Feeling A Poke On Your Robotic Hand
This year, about 280,000 people in the US are living with a spinal cord injury, according to the National Spinal Cord Injury Statistical Center. Depending on the severity, damaged nerve connections lead to effects ranging from a partial loss of feeling to complete loss of motion in different limbs.
(Feeling a poke on the palm)
“If you lose that sense of touch, you have a really difficult time” grabbing, holding, and manipulating different objects, says Richard Gaunt, a neuroengineer at the University of Pittsburgh who works on touch feedback for prosthetics. To safely interact with other human beings and handle delicate objects such as eggs, humans need more than just control–they need to be able to modify control based on touch feedback.
In the May 2016 issue of IEEE Spectrum Dustin Tyler, head of the Functional Neural Interface Lab at Case Western Reserve University in Cleveland, described technology that allows amputees to feel a robotic arm prosthesis. That technique relied on electrically stimulating peripheral nerves using electrodes implanted into the user’s arm. The system improved the delicate motion capabilities in a robotic arm. But the technology doesn’t work if the connection between limbs and brain is absent, such as with spinal cord injuries, Gaunt says.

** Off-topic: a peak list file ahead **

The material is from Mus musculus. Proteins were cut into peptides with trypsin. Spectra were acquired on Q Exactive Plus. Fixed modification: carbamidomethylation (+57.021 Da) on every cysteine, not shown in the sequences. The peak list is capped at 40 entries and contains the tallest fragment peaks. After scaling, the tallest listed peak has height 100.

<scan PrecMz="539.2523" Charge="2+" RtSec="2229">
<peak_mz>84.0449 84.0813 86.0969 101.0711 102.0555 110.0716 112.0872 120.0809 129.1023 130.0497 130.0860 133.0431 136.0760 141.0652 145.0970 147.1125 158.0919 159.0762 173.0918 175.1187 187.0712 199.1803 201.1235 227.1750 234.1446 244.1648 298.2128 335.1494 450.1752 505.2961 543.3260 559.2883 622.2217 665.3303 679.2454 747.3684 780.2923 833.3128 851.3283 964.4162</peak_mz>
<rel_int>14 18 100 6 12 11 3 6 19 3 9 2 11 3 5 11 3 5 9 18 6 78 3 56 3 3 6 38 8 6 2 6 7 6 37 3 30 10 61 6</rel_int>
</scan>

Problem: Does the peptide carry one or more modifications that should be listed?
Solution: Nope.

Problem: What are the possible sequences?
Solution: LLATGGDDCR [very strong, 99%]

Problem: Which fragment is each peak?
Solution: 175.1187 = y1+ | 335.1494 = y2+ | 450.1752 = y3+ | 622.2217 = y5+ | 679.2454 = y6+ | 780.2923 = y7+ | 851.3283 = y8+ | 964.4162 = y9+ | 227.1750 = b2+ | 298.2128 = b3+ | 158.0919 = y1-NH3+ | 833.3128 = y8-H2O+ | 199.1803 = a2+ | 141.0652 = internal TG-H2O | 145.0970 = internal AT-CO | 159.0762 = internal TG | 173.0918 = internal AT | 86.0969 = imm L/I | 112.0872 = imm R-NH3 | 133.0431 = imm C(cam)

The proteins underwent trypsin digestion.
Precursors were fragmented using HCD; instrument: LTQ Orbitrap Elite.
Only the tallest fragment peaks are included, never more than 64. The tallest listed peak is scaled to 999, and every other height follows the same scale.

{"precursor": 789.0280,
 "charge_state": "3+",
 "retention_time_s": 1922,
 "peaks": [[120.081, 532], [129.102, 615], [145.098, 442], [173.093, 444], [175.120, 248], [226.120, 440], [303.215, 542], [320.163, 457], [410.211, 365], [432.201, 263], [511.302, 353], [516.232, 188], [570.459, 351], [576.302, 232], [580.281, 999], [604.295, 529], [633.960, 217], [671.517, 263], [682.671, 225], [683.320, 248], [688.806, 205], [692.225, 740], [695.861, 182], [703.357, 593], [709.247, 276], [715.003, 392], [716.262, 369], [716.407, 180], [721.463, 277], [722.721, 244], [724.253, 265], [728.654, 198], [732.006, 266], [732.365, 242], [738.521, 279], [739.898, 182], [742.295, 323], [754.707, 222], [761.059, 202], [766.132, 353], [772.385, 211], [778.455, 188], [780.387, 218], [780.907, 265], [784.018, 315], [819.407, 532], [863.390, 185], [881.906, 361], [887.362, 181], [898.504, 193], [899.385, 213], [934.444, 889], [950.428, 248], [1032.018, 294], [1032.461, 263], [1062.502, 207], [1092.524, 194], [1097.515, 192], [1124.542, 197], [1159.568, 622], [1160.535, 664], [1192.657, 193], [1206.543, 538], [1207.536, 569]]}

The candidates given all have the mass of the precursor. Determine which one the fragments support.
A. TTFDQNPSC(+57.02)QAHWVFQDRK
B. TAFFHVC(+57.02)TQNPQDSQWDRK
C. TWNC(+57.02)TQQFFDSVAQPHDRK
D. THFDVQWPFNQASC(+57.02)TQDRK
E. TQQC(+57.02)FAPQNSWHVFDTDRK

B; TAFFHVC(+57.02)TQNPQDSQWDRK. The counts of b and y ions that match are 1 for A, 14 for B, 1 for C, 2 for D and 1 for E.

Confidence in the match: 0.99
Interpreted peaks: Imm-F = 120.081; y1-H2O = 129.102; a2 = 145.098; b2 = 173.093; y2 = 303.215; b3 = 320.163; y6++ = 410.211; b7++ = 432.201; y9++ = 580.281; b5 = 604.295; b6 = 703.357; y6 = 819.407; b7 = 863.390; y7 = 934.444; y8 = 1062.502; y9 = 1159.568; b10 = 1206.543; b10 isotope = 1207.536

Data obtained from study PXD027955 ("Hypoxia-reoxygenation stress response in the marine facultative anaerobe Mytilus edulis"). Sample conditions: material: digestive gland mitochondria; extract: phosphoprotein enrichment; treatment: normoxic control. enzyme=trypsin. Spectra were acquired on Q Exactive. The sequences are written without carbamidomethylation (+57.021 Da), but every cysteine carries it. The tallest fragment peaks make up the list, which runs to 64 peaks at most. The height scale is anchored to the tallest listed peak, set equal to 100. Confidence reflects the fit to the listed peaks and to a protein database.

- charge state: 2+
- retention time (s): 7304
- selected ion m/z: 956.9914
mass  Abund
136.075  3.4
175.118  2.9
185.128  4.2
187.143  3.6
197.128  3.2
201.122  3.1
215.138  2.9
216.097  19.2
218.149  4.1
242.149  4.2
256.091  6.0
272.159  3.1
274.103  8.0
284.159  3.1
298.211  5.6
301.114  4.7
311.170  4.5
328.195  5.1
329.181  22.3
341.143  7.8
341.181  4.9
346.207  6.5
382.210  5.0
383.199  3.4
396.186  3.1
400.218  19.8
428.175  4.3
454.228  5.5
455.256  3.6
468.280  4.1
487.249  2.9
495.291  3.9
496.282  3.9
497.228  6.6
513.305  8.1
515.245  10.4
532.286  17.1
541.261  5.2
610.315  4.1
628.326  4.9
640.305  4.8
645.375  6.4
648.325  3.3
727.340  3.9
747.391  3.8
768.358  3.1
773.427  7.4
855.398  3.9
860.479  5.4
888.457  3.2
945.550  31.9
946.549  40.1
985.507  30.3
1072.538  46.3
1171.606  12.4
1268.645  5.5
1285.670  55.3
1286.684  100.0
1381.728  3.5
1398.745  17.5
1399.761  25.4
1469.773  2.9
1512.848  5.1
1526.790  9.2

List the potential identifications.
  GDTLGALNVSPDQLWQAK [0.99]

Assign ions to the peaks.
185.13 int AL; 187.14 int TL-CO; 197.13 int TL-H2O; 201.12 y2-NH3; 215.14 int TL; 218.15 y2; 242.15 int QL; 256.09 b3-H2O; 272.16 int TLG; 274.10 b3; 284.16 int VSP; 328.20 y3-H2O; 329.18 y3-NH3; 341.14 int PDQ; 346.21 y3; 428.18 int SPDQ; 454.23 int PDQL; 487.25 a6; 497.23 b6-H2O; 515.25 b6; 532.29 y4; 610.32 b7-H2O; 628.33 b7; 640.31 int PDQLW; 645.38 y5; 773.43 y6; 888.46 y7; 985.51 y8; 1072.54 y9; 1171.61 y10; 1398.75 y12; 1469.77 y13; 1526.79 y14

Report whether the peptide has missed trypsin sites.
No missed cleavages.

Science fiction movie lovers were shown this idea at the end of the 1980 film Star Wars Episode V: The Empire Strikes Back (*spoiler alert!*). In the film's final battle, Darth Vader cuts Luke Skywalker's hand off. It is replaced by droid surgeons. In the video below, the robotic hand demonstrates sensation when poked by the surgeon (start at about 0:20 seconds below):
(Start 0:20 seconds to see Star Wars robotic hand sensation)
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